This year, many Canadians have changed their winter routines, opting to ditch the cozy indoors and head outside to get some fresh air and move their bodies. One of the most popular sports this season has been cross-country skiing, and it makes sense — it can serve as a relaxing getaway, or an intense cardio workout, and gives everyone the opportunity to explore our many parks and natural beauties.
On top of that, it’s more accessible. Often you can find free groomed trails, and you don’t need mountains or a lift ticket; just plenty of snow. Wondering how to get started? There are three different types and they each serve a different purpose. So, you’ll want to explore the three types of cross-country skiing and decide which one best suits your needs and skill level.
3 Type of Cross-Country Skiing
- Classic Skiing
This is the most popular type of cross-country skiing and it’s probably the one you can envision in your mind: skiers use a kick-and-glide motion and it closely resembles walking. Since it’s pretty easy to catch on to, it’s the easiest form for beginners to start off with.
When you’re practicing, you’ll want to make sure you’re on well-defined trails (they look like two little tracks, one for each ski) that are specific for cross-country skiers.
Classic skis will have a grip zone under your feet that help provide traction. The grip zone will either have a sticky wax or a fish-scale pattern, while the rest of the ski will be smooth. Classic skis also tend to be longer to help extend your forward glide.
As for boots, you want to focus on comfort. How does it feel when you’re doing the kick-and-glide motion? You’ll also need to make sure that your boots and bindings are compatible.
Last, you’ll need some poles. They are integral to making sure you can get as much power and speed as possible on your adventure. Aluminum or composite carbon is always a safe bet as these materials are lighter and more responsive.
- Skate Skiing
If you love ice skating, skate skiing might be your thing. It’s more dynamic than classic cross-country skiing and instead of a kick-and-glide motion, you push your skis out to the side like you’re skating on ice.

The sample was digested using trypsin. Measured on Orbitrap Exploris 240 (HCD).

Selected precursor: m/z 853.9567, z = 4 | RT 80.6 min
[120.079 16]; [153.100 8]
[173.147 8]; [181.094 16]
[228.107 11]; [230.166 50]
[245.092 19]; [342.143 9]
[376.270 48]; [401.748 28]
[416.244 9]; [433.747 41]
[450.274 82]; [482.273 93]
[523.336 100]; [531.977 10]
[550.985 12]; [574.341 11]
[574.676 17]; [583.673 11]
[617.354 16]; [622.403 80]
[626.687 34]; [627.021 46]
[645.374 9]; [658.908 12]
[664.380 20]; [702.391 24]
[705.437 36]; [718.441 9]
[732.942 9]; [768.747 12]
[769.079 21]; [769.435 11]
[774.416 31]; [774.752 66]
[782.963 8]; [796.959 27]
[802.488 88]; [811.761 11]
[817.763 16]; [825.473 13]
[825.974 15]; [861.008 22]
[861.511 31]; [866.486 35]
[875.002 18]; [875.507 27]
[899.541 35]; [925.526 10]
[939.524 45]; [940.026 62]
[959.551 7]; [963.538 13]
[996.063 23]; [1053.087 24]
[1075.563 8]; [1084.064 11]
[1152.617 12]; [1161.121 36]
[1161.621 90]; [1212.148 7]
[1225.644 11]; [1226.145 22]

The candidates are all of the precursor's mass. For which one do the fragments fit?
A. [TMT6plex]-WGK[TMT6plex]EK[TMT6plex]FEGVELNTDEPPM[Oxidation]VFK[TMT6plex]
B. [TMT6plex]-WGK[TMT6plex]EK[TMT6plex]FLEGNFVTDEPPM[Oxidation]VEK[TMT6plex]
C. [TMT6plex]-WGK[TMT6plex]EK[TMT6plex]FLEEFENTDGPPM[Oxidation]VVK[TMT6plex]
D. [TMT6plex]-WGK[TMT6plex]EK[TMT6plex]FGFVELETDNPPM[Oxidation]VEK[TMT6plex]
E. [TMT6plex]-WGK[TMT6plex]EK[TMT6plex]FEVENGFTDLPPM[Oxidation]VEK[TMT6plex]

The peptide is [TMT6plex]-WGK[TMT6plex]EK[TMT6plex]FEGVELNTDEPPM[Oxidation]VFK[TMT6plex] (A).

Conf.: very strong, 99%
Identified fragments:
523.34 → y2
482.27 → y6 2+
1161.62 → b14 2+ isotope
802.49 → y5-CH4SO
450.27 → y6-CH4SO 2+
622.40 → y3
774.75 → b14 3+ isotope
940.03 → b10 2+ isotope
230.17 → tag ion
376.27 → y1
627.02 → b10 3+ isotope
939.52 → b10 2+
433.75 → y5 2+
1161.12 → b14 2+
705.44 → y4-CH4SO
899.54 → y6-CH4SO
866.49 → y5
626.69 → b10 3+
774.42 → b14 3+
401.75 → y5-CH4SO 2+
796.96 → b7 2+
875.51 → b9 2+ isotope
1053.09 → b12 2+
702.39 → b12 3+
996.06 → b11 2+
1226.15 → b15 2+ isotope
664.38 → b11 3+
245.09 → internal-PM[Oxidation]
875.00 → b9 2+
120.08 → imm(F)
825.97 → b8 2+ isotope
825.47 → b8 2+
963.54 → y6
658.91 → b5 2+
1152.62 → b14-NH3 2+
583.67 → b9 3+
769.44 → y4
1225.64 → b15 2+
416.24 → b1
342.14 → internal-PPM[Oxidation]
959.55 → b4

Skate skiing requires a flat, well-groomed trail. You’ll can pick up a lot of speed, so find a trail that isn’t too busy if possible and have some fun!
The main difference between classic skis and skate skis is that skate skis are a bit lighter, skinnier and shorter. They also always have a smooth base.
Your boots will typically be stiffer and higher cut so that it makes it easier for you to have control as you ‘skate’ across the snow. As always, you’ll want to make sure that your boots are compatible with your bindings before making any purchases.
You can use the same poles for skate skiing as you would for classic skiing.
- Nordic Skiing
Is ungroomed, rolling terrain more your speed? Then you’ll want to look into Nordic skiing! It uses the same kick-and-glide motion as classic skiing but the skis are beefier to help you handle tough snow conditions.
You can throw on your Nordic skis and take on any ungroomed trail.
Nordic skis are shorter and wider than the other two types so that you can stay stable and float in ungroomed snow. Most models have metal edges so that it’s easier to grip when it’s icy and it makes it easier to turn.
Your boots will be bulkier and stiffer with a focus on ankle support. They also usually have better insulation to keep you warm on the snowy, ungroomed trail. Make sure your boots and bindings are compatible before heading out.
The poles for Nordic skiing are a bit different. They are still typically aluminum or composite carbon, but they come with larger baskets (the small semicircle at the end of your pole) than other poles.
No matter which option you choose, cross-country skiing is a great way to get outside and get active even if the resorts are closed. Want to share your adventure with us? Tag us in your photos and use the hashtag #OutsideReady. Let’s go!